Fred Hoiberg added a nice touch to practice Sunday, playing Christmas carols as the Bulls warmed up for their brief workout.
Historically, Bulls coaches haven’t always fared well on Christmas Eve.
Hoiberg played for the Bulls when Jerry Krause forced Tim Floyd to resign under pressure Christmas Eve morning in 2001 and recalled the “nice phone conversation” he shared with Floyd later that night. Sunday also marked the 10-year anniversary of John Paxson firing Scott Skiles on the same holiday, a public-relations snafu that forever will live in franchise lore.
Hearing the strains of Nat King Cole sing “The Christmas Song” as a three-man weave moved up and down the Advocate Center court sounded and looked much better.
And while nobody is making any long-term predictions about whether Hoiberg will finish his five-year contract, it has been clear since before training camp that he and his staff have connected with this roster. Paxson has said as much.
“Just as players develop confidence, Fred and his staff have shown a confidence this season,” Paxson said recently.
Dwyane Wade and Jimmy Butler separately created headlines earlier this season when they opined that Bulls management essentially chose Hoiberg over them. Never mind that Hoiberg repeatedly voiced how much he enjoyed coaching both players.
But it has been evident to anyone around the franchise this season that Hoiberg’s voice and vision are resonating. From preseason workouts in September to Sunday, the man whom Butler once infamously asked to coach harder is as comfortable and confident in his position as ever.
“I’ve really enjoyed coaching this group,” Hoiberg said. “They’ve come in every day and worked through the good times and bad. Fighting through a 10-game losing streak and having guys continue to be attentive in film sessions and committed shows a lot about the guys we have.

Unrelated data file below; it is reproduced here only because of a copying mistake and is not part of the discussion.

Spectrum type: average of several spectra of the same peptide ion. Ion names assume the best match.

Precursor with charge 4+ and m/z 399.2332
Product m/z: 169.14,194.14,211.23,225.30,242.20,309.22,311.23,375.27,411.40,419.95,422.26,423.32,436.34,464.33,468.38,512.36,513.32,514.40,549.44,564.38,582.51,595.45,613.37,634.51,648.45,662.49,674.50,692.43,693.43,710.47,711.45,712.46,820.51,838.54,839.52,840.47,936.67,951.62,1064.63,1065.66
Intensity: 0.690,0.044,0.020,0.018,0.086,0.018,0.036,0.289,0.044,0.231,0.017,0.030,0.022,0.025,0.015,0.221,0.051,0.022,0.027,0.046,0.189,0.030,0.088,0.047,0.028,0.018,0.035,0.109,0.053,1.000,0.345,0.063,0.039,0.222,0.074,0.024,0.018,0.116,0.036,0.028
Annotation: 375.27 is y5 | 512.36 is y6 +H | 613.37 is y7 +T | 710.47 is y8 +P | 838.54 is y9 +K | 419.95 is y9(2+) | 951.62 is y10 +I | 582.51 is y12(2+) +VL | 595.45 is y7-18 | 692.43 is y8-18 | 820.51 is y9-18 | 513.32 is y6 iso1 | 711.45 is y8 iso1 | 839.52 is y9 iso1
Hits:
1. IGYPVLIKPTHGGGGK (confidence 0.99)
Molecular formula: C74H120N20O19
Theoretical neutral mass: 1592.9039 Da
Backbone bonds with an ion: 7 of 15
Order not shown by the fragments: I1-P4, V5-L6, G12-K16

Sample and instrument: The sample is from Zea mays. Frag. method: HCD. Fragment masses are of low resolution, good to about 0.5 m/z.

“When we went through that (losing) streak, it was miserable, but we had close games and really were competing. I knew if they kept going out with that same focus and mentality, eventually we’d get over the hump.
“I’m really happy for the players that we had the success we did after the losing streak because of the work ethic and focus they’ve had. The enjoyable thing for me is to be around a group of guys who want to get better. That’s been fun.”
Hoiberg emphasized that he enjoyed coaching the last two groups, pointing to how the Bulls overcame adversity to finish last season playing their best basketball. If not for Rajon Rondo’s fractured right thumb, perhaps the eighth-seeded Bulls would have been able to build on their 2-0 playoff series lead against the top-seeded Celtics.
That collapse led management to trade Butler, waive Rondo and buy out Wade, fast-tracking a full rebuild.
Hoiberg and his staff didn’t fully know what to expect, other than the likelihood of much losing. But it has been clear since group workouts began before training camp in September, when coaches are limited by league rules for on-court work, that the buy-in would be present.
“I give Robin Lopez, Justin (Holiday) and Quincy (Pondexter) a lot of credit,” Hoiberg said, citing three veterans. “For those guys to organize everything and the communication everybody had, it showed we’re going to have a group that would work every day.”
That won’t include Christmas Day as Hoiberg scheduled a day off before the Bulls try to snap a two-game skid Tuesday in Milwaukee. As Hoiberg finished his third Christmas Eve as coach, look for the buy-in to continue.
And to all a good night indeed.